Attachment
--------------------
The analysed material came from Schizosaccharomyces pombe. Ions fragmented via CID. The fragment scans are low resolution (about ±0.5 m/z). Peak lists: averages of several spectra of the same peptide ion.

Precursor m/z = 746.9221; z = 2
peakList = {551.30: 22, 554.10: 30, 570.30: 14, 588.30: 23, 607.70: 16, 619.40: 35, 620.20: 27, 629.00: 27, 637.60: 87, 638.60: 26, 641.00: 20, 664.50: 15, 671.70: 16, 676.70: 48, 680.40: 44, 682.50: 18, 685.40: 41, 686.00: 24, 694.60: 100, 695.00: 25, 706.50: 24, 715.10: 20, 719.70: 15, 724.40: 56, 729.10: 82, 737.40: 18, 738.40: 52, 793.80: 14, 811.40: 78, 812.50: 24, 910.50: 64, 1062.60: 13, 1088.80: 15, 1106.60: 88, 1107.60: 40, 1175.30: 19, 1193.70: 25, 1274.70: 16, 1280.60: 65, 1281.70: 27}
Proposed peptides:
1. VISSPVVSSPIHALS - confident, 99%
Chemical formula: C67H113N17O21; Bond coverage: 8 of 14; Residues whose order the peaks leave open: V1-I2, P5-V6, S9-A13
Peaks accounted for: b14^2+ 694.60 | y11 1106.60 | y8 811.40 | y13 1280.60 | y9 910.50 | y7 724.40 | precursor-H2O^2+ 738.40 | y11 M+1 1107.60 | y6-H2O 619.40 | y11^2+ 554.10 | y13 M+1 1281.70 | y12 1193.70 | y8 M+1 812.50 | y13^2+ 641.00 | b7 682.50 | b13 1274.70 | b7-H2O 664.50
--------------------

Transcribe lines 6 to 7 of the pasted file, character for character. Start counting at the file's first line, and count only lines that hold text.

Chemical formula: C67H113N17O21; Bond coverage: 8 of 14; Residues whose order the peaks leave open: V1-I2, P5-V6, S9-A13
Peaks accounted for: b14^2+ 694.60 | y11 1106.60 | y8 811.40 | y13 1280.60 | y9 910.50 | y7 724.40 | precursor-H2O^2+ 738.40 | y11 M+1 1107.60 | y6-H2O 619.40 | y11^2+ 554.10 | y13 M+1 1281.70 | y12 1193.70 | y8 M+1 812.50 | y13^2+ 641.00 | b7 682.50 | b13 1274.70 | b7-H2O 664.50